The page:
Common Side Effects of Dexamethasone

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Dexamethasone is a corticosteroid medication (glucocorticoid) that can also be seen as a man-made version of the corticosteroid hormones; cortisol and aldosterone. These hormones are produced naturally by the adrenal glands present in the human body. However, keep in mind the fact that although these substances are termed as “steroids,” they shouldn't be confused with the steroids that are taken by athletes and bodybuilders.
Dexamethasone is primarily used in the treatment of various conditions that an individual might develop. These conditions include arthritis, blood, hormone, or immune system problems, developing allergic reactions, developing certain types of eye and skin problems, breathing issues, certain bowel issues, and even certain types of cancers. Apart from this, this particular medicine is also used as a test for adrenal gland disorder; Cushing’s syndrome.
This particular medicine basically lowers your body’s natural defense response and thus, reduces the chances of developing different symptoms, such as swelling or allergic reactions.


How does Dexamethasone work?

Corticosteroids play a very vital role in the human body. They affect the different organs present in the human body in very important ways. If the human body has decreased levels of natural defensive steroid hormones, then replacement therapy must be administered. This particular problem may arise if the adrenal glands present in our body are not producing sufficient hormones. Dexamethasone comes into play here as this particular medicine is used as an alternative therapy treatment to treat a certain type of adrenal glands disorder, known as congenital adrenal hyperplasia.
In this particular disorder, individuals lack the enzyme that is needed by the adrenal glands to produce cortisol and aldosterone. Without these steroids, the adrenal glands start to produce male hormones in the body at a larger degree. This leads to a person developing many male characteristics. Thus, taking Dexamethasone aids in bringing the hormone levels to the normal range.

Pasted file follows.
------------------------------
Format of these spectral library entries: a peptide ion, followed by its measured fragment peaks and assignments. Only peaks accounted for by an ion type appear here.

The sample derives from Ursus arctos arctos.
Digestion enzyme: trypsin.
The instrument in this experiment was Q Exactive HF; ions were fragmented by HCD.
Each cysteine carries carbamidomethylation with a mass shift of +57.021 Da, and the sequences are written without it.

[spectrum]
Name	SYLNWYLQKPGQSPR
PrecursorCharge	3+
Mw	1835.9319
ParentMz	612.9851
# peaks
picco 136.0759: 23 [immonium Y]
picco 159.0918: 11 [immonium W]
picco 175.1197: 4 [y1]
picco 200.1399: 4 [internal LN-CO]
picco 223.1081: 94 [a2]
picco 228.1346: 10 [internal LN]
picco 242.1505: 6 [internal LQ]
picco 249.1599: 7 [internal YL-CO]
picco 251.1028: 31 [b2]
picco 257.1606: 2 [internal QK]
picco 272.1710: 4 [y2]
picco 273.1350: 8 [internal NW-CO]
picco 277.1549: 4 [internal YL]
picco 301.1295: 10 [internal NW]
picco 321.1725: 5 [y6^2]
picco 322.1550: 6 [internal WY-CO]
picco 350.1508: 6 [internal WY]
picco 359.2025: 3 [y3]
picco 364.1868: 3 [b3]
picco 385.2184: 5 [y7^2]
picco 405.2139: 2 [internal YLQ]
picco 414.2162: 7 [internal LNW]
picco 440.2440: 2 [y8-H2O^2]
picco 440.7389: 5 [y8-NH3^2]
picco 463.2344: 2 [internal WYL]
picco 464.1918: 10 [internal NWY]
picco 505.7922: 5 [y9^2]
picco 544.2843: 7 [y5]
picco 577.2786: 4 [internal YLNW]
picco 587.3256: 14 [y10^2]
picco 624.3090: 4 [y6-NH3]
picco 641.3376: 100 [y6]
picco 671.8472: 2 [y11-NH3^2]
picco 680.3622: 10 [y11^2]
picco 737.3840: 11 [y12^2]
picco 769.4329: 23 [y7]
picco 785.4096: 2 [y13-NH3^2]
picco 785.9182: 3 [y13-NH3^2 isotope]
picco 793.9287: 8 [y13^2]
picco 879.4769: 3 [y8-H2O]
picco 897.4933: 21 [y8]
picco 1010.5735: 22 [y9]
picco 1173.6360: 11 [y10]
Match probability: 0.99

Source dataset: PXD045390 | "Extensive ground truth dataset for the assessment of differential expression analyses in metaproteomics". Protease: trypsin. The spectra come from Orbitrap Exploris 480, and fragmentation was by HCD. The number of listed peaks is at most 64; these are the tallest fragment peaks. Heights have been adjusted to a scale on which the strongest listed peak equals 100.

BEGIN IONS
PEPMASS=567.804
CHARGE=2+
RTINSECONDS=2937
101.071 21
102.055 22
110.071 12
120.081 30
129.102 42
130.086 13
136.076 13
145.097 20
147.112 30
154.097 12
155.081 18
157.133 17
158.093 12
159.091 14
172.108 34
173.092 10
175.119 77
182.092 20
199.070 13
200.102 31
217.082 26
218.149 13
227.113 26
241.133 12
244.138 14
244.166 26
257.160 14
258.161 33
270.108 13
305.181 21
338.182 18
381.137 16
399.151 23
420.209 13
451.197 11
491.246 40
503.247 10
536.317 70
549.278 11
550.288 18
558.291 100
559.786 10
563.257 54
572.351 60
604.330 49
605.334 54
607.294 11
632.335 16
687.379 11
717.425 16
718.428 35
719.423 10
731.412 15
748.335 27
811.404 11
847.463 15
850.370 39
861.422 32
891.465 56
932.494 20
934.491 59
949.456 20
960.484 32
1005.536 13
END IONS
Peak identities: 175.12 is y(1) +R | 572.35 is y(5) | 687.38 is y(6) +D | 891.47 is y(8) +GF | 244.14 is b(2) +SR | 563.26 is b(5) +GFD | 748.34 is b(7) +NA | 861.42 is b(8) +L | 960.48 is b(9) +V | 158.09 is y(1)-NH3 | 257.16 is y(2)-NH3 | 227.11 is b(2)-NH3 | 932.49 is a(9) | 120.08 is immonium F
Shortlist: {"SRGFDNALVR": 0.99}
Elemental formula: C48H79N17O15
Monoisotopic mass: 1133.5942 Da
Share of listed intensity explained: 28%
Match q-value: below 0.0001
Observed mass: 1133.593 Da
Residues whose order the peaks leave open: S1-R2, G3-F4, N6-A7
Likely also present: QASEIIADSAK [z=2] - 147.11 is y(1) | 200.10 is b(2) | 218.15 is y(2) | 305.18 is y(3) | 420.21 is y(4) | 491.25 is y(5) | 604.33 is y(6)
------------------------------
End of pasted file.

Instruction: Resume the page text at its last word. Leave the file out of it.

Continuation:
Dexamethasone also prevents the cells from producing chemicals that cause inflammation and allergic reactions in our bodies. Thus, this then aids in controlling excess inflammation in the human body, inflammation of the joints in arthritis, and other allergic reactions.
Dexamethasone is also responsible for treating autoimmune diseases and certain types of cancers as it reduces white blood cell count in the body. This thus, also helps the body fight against its own harmful tissues.


What are the side effects of Dexamethasone?

Dexamethasone is a medication that is usually available to you through a doctor’s prescription. Although it has its benefits, some common side effects associated with this particular medicine are:
  • Upset stomach
  • Headache
  • Dizziness
  • Menstrual changes
  • Trouble sleeping
  • Increased appetite
  • Weight gain
Although these common side effects do exist, not many people may experience them. However, if you do, be sure to contact your doctor immediately. One should also not forget the fact that your doctor has prescribed this particular medicine to you because the benefits to you outweigh the side effects of this particular medicine. Inform your doctor immediately if you experience any of these serious but rare side effects: